Particles at fluid interfaces and Emulsions
a.) Particles at fluid interfaces
We investigate the mechanism driving the assembly of nanoparticles to the oil-water interface. The interface between two immiscible liquids, such as oil and water, holds promise as an assembly ground for organizing and exploiting the unique optoelectrical properties offered by nanoparticle arrays. The optical transparency of oil and water, combined with the dynamic liquid-liquid interface, makes colloidal crystals formed at fluid interfaces especially attractive. Moreover, the mechanical flexibility of the interface is amenable to forming a wide range of geometries – from planar sheets, to curved lenses, and three-dimensional objects- coated with nanoparticles. A better understanding of the complex driving forces that direct nanoparticles to the liquid-liquid interface could allow for the external modulation of the interfacial assembly of nanoparticles.
- X. Hua, J. Frechette, and M.A. Bevan, “Nanoparticles adsorption dynamics at fluid interfaces”, Soft Matter 14, 3818-3828, 2018. 10.1039/C8SM00273H
- X. Hua, M.A. Bevan, and J. Frechette, “Competitive Adsorption between Nanoparticles and Surface Active Ions for the Oil–Water Interface”, Langmuir, 34, 4830-4842, 2018. 10.1021/acs.langmuir.8b00053
- X. Hua, M. A. Bevan, and J. Frechette, “Reversible partitioning of nanoparticles at the oil-water interface”, Invited Feature Article, Langmuir, 32, 11341-11352, 2016. 10.1021/acs.langmuir.6b02255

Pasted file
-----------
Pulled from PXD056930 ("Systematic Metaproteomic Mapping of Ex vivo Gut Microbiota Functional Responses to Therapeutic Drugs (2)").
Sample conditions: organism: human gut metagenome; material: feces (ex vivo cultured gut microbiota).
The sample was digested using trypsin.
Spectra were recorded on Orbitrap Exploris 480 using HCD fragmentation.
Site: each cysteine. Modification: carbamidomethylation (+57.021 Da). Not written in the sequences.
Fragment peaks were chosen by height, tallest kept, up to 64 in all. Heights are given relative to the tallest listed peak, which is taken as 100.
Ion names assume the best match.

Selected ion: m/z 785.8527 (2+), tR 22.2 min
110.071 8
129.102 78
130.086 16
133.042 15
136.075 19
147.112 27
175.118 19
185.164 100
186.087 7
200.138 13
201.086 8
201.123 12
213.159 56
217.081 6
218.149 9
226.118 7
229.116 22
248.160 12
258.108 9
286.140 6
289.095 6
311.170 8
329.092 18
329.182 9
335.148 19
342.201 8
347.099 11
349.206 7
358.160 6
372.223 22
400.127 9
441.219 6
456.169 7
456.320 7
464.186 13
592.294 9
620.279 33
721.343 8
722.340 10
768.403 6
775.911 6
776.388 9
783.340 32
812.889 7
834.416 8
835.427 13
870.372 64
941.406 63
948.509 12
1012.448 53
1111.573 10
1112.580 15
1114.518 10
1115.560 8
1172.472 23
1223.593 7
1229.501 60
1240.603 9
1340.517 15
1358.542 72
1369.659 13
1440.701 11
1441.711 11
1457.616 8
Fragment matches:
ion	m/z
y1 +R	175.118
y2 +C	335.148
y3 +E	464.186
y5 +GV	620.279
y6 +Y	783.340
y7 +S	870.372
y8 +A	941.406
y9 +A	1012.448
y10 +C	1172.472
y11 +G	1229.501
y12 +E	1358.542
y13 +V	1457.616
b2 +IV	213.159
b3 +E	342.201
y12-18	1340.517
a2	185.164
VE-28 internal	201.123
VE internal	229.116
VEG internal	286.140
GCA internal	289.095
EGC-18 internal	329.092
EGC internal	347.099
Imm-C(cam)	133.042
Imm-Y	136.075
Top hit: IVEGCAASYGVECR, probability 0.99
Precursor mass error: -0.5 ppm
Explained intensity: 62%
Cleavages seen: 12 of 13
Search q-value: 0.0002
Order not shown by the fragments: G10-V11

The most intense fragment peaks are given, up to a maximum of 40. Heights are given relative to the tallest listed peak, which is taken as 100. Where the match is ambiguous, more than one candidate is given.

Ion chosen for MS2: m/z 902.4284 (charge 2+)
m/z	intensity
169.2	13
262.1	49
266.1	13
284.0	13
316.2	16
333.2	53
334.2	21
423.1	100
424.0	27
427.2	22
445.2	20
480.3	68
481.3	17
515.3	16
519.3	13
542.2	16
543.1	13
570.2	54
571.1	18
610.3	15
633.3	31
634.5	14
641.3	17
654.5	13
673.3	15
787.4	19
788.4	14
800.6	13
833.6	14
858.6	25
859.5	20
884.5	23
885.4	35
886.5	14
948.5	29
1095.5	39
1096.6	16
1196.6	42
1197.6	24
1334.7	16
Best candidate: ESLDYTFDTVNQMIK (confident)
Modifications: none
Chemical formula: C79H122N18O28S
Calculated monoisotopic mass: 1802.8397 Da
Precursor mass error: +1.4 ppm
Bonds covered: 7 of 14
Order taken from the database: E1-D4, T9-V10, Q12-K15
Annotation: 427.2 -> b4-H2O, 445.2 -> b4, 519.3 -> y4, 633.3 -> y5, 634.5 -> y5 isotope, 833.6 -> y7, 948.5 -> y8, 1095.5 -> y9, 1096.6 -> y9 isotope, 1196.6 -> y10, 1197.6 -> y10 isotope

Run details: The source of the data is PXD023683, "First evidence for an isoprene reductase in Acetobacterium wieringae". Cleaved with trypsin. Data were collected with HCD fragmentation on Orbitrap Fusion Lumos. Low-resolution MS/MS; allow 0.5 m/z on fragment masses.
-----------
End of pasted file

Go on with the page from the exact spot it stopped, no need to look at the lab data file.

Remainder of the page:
- T. Yin, D. Shin, J. Frechette, C. Colosqui, and G. Drazer, “Mobilization of deposited nanoparticles by a moving liquid-liquid interface: non-equilibrium effects”, Physical Review Letters, 121, 238002, 2018. 10.1103/PhysRevLett.121.238002
- M. Luo, G. Olivier, and J. Frechette, “Electrostatic interactions to modulate the reflective assembly of nanoparticles at the oil-water interface “, Soft Matter, 8, 11923-11932, 2012. 10.1039/C2SM26890F
b.) Spontaneous and Pickering emulsions
Nanoemulsions are a versatile means to create a variety of consumer products and complex materials. Producing nanoemulsions with a high-volume fraction of the dispersed phase is generally limited to mechanically intensive processes, and often result in polydisperse droplet size distributions. Low energy methods, such as spontaneous emulsification, can produce monodispersed droplets, but the volume fraction of the dispersed phase is usually much lower. We aim to develop strategies to produce high yield nanoemulsions (and Pickering nanoemulsions) using low energy methods.